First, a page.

As the fall hiring season approaches (yes, it's almost that time of year again) have you thought about how you will best allocate your time and energy to accomplish more? You know that posting your jobs on boards like Coroflot provides an excellent compliment to your other sourcing efforts, but did you know your job postings could be working harder for you? Here are some tips to ensure that your job posting delivers more traction from the right people so you don't have to work as hard.
You need money. Someone else needs your specific skills/energy/knowledge. If only getting the right salary was that simple. Since it's not, and it's a professional skill we must all hone, I've distilled a few pieces of sage advice on salary negotiation from the Core77 Discussion boards for you.
These are just a few of the highlights, so make sure to visit the Design Employment board regularly for even more career, salary, interview and general job search advice.
When was the last time you took a good look at your portfolio? It's one of the most important tools you have to get yourself noticed and/or hired in this highly competitive creative landscape. In this post, Coroflot co-founder Stu Constantine describes the top five qualities of powerful and effective portfolio. Take the time this weekend to do a thorough self-review of your portfolio to make sure it possesses these qualities.
After working in the job search and recruitment industry for so many years, most job postings I read start to blur together. They all have the same headers, sections of information, old-school phrasing, wash-rinse-repeat. The few job postings I see that break the monotony are truly appreciated, down right refreshing to read and memorable.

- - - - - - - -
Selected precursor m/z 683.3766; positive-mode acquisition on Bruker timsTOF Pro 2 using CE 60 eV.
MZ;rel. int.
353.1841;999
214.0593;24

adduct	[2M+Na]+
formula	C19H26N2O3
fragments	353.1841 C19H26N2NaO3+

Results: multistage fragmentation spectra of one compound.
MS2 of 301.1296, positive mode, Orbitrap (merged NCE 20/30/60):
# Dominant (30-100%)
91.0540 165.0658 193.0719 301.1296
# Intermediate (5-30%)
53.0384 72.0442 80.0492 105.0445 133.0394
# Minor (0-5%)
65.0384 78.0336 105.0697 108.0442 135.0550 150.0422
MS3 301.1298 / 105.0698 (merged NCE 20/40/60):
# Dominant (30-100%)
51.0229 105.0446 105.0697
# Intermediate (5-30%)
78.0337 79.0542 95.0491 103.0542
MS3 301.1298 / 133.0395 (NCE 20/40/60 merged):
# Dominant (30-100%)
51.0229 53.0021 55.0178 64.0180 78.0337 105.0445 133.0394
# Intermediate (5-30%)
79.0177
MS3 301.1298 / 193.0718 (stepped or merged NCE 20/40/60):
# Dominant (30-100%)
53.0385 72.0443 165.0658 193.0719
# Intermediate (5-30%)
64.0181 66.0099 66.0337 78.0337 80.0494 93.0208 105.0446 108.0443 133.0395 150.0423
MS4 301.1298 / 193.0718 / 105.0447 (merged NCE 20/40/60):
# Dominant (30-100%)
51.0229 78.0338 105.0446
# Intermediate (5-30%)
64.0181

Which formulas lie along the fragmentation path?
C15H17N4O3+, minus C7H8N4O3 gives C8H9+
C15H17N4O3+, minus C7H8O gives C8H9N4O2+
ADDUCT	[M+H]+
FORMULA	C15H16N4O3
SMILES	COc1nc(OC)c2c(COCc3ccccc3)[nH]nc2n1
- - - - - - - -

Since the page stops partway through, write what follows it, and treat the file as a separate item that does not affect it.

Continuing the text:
You know who else appreciates interesting, creatively crafted job descriptions? JOB SEEKERS. If you think your job postings might fall into the "same ol', same ol'" category, take a cue from these postings on Coroflot that were great reads.
There resides more power in the title of a job you post online than you may know. Similar to the resumes you review, job seekers devote only a few seconds to a job posting before choosing to keep reading or moving on to the next opportunity. If you want to attract the best and most discerning talent, make sure your job title catches their eye.
Do designers and creative professionals need complete, detailed, well written resumes?
Yes. Absolutely. Unequivocally yes!
You may be thinking, “But my work speaks for itself!” or “detailed resumes are just for corporate squares,” but the truth is, if you want to land a great job, packing a well written and creative resume in your professional arsenal increases your chances of being found and being hired.
Let’s consider three big reasons to invest your time and energy in a resume.
When was the last time you finished reading anything that didn’t grab your attention within the first few sentences? Can you imagine reading an article that started slow and grew less interesting with each passing sentence?
Welcome to a regular part of being a hiring manager. Today’s resume is often guided by antiquated prescriptions that almost guarantee it will lull the reader to sleep. Thankfully, creative folks like you have the ability to kick convention in the face and create a professional resume that intrigues, informs and convinces, without that pesky drowsiness. The first step: lead with an effective opening hook.